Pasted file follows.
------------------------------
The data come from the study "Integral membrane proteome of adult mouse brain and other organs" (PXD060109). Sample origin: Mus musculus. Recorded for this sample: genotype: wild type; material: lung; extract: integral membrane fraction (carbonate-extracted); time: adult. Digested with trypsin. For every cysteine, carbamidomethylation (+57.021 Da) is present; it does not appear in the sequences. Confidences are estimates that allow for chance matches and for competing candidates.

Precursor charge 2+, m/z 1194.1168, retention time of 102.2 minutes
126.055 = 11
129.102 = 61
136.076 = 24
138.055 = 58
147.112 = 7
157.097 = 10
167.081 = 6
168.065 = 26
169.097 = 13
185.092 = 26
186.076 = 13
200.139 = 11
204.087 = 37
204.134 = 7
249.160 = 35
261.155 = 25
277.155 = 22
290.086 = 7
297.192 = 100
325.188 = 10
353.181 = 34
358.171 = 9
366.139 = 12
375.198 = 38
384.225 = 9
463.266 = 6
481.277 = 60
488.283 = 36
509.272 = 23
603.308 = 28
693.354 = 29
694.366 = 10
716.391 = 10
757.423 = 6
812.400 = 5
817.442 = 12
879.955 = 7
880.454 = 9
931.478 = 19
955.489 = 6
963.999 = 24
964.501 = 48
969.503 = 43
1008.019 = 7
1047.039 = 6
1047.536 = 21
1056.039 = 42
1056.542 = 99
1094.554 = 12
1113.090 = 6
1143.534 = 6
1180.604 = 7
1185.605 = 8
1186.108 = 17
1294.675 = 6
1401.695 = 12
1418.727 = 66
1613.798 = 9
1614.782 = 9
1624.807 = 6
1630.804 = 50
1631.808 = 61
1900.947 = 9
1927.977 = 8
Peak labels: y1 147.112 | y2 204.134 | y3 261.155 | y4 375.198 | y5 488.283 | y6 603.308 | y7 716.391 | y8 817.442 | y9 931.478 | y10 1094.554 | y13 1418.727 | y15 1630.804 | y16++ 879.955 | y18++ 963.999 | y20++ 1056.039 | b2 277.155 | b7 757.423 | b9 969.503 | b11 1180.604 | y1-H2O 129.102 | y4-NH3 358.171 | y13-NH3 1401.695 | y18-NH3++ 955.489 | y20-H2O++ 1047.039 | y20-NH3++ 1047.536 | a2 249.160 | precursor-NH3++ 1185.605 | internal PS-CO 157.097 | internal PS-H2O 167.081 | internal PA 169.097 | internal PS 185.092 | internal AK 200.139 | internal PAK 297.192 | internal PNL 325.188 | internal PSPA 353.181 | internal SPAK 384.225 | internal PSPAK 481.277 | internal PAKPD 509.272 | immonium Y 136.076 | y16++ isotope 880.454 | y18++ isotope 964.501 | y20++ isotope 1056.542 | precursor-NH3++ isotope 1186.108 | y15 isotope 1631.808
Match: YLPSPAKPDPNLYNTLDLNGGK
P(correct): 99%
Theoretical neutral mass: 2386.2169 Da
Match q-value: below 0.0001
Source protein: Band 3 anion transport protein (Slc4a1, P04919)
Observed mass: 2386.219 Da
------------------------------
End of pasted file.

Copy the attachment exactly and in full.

The data come from the study "Integral membrane proteome of adult mouse brain and other organs" (PXD060109). Sample origin: Mus musculus. Recorded for this sample: genotype: wild type; material: lung; extract: integral membrane fraction (carbonate-extracted); time: adult. Digested with trypsin. For every cysteine, carbamidomethylation (+57.021 Da) is present; it does not appear in the sequences. Confidences are estimates that allow for chance matches and for competing candidates.

Precursor charge 2+, m/z 1194.1168, retention time of 102.2 minutes
126.055 = 11
129.102 = 61
136.076 = 24
138.055 = 58
147.112 = 7
157.097 = 10
167.081 = 6
168.065 = 26
169.097 = 13
185.092 = 26
186.076 = 13
200.139 = 11
204.087 = 37
204.134 = 7
249.160 = 35
261.155 = 25
277.155 = 22
290.086 = 7
297.192 = 100
325.188 = 10
353.181 = 34
358.171 = 9
366.139 = 12
375.198 = 38
384.225 = 9
463.266 = 6
481.277 = 60
488.283 = 36
509.272 = 23
603.308 = 28
693.354 = 29
694.366 = 10
716.391 = 10
757.423 = 6
812.400 = 5
817.442 = 12
879.955 = 7
880.454 = 9
931.478 = 19
955.489 = 6
963.999 = 24
964.501 = 48
969.503 = 43
1008.019 = 7
1047.039 = 6
1047.536 = 21
1056.039 = 42
1056.542 = 99
1094.554 = 12
1113.090 = 6
1143.534 = 6
1180.604 = 7
1185.605 = 8
1186.108 = 17
1294.675 = 6
1401.695 = 12
1418.727 = 66
1613.798 = 9
1614.782 = 9
1624.807 = 6
1630.804 = 50
1631.808 = 61
1900.947 = 9
1927.977 = 8
Peak labels: y1 147.112 | y2 204.134 | y3 261.155 | y4 375.198 | y5 488.283 | y6 603.308 | y7 716.391 | y8 817.442 | y9 931.478 | y10 1094.554 | y13 1418.727 | y15 1630.804 | y16++ 879.955 | y18++ 963.999 | y20++ 1056.039 | b2 277.155 | b7 757.423 | b9 969.503 | b11 1180.604 | y1-H2O 129.102 | y4-NH3 358.171 | y13-NH3 1401.695 | y18-NH3++ 955.489 | y20-H2O++ 1047.039 | y20-NH3++ 1047.536 | a2 249.160 | precursor-NH3++ 1185.605 | internal PS-CO 157.097 | internal PS-H2O 167.081 | internal PA 169.097 | internal PS 185.092 | internal AK 200.139 | internal PAK 297.192 | internal PNL 325.188 | internal PSPA 353.181 | internal SPAK 384.225 | internal PSPAK 481.277 | internal PAKPD 509.272 | immonium Y 136.076 | y16++ isotope 880.454 | y18++ isotope 964.501 | y20++ isotope 1056.542 | precursor-NH3++ isotope 1186.108 | y15 isotope 1631.808
Match: YLPSPAKPDPNLYNTLDLNGGK
P(correct): 99%
Theoretical neutral mass: 2386.2169 Da
Match q-value: below 0.0001
Source protein: Band 3 anion transport protein (Slc4a1, P04919)
Observed mass: 2386.219 Da